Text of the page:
Hammer's sexy horror rewrite of the Jekyll and Hyde tale as Dr Jekyll & Sister Hyde, directed by Roy Ward Baker, saw a Jekyll out to cure the world of disease (Ralph Bates) warped into Jack the Ripper by his murderess alter ego (Martine Beswick). What Peter Cook had in mind was very different: a comedy, but multi-faceted, as Smarter Than The Average (to which I'm indebted for this story) revealed in its indepth trajectory of the forgotten manuscript a few years ago.

From the script's foreword by Cook: "Dr Jekyll and Mrs Hyde, though predominantly a comedy, is also a love story, a study in narcissism and an exposé, in funny terms, of the hypocritical Victorian attitude towards women. Dr Jekyll, though outwardly respectable, is an adventurer. His alter-ego, Mrs Hyde, the only woman he can really love, represents everything a Victorian lady should not be." 

By the time Cook had finished the script it was the beginning of 1977 and the film's time was no doubt already long past. There were efforts to put the script into production as late as 1979 though, (with the idea of Dudley Moore in the lead role), and some wistfulness on Cook's part a year later in a Radio Times interview that he might even be able to get Moore (by then a Hollywood star thanks to Blake Edward's film, 10) to fund it. Instead, there was silence and the script became a shadow again.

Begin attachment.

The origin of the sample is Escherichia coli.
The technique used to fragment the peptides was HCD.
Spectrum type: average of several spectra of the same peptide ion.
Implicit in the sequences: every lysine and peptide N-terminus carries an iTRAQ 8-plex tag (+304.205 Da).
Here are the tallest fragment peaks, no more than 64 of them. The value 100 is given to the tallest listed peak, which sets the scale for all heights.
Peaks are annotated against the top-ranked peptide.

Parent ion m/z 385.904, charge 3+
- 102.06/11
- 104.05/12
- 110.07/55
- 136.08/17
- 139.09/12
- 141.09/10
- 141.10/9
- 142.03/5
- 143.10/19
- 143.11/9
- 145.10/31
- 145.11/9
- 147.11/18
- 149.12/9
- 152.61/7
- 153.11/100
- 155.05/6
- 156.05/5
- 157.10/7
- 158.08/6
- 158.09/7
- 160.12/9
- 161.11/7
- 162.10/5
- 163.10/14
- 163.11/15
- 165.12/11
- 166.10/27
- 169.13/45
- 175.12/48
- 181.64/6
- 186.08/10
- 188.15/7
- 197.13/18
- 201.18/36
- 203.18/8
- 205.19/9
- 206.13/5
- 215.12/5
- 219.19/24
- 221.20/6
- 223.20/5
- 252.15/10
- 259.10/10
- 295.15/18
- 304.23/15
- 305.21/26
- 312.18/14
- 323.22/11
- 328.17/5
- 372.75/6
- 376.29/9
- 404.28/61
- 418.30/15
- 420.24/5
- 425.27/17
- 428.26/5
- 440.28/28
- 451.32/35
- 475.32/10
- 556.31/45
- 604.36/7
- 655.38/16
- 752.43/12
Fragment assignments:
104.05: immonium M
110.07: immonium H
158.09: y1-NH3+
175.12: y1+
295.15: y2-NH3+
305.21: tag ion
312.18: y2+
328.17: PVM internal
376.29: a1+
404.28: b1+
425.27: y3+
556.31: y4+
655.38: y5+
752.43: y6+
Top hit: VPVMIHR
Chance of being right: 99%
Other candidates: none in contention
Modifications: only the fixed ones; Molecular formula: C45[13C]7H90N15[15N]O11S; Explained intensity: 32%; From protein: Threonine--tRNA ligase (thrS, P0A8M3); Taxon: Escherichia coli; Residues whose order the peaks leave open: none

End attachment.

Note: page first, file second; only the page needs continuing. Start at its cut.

But there is still the script and, once past the long and unnecessary opener about Jekyll's schooldays, it's a brilliant one. 

Like the question in Frankenstein of who the monster really is – the unnatural creation or society – the apparently mad scientist Jekyll and his apparently "demented" harpy alternate Mrs Hyde are, in this tale, an RD Laing take on gothic: the sane ones in an insane world. 

In Stevenson's original story the horror was about the loss of self, control, power and the dividing of personality. In Cook's version, the horror is about the lack of self, control and power among those subjugated by Jekyll's standing in society (whether women, servants, or soldiers). But Stevenson was also puncturing the veneer of Victorian respectability, and Cook gleefully stabs some more, updating and amplifying the hypocrisy with plenty of lampooning of repressed 'animalistic' desires.